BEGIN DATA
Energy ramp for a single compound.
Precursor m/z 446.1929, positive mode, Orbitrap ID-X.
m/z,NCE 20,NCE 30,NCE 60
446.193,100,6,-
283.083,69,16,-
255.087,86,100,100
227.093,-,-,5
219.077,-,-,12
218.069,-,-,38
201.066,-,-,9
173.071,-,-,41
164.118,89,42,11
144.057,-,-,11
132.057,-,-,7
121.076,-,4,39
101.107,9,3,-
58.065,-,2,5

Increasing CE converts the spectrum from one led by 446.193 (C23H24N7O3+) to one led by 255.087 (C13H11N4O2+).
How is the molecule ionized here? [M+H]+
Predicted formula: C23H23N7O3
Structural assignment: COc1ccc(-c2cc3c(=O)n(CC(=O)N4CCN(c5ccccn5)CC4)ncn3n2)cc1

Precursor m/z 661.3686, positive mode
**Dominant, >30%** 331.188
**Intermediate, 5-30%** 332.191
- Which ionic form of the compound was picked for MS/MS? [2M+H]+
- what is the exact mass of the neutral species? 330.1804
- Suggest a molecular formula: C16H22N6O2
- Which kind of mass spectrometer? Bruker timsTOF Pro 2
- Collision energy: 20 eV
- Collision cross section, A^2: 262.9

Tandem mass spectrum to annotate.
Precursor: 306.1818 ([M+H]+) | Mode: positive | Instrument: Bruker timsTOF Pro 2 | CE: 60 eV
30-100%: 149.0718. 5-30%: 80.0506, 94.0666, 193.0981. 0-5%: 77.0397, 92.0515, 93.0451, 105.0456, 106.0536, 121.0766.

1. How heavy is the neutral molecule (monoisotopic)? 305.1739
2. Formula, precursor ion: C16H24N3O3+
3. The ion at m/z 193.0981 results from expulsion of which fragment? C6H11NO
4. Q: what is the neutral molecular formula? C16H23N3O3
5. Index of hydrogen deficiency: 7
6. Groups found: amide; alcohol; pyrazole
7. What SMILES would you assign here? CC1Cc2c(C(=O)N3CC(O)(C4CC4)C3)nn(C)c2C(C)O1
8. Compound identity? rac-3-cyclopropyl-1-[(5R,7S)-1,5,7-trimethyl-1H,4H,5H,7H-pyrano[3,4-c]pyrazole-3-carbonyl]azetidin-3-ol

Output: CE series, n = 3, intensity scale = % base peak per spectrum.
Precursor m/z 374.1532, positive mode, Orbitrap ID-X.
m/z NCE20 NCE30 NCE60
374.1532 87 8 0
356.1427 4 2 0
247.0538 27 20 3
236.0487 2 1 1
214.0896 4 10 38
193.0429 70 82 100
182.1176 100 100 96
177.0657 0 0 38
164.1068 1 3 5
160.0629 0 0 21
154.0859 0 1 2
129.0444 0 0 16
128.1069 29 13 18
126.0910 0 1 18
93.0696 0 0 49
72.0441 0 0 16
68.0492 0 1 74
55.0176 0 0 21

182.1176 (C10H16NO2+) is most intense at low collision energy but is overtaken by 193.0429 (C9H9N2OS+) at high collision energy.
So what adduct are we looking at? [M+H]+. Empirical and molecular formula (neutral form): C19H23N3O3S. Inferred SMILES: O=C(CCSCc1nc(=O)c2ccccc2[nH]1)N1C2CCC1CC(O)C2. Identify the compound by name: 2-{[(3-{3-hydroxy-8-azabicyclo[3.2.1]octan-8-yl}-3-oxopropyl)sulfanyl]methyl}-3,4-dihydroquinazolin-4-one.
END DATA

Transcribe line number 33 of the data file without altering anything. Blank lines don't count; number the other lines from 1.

30-100%: 149.0718. 5-30%: 80.0506, 94.0666, 193.0981. 0-5%: 77.0397, 92.0515, 93.0451, 105.0456, 106.0536, 121.0766.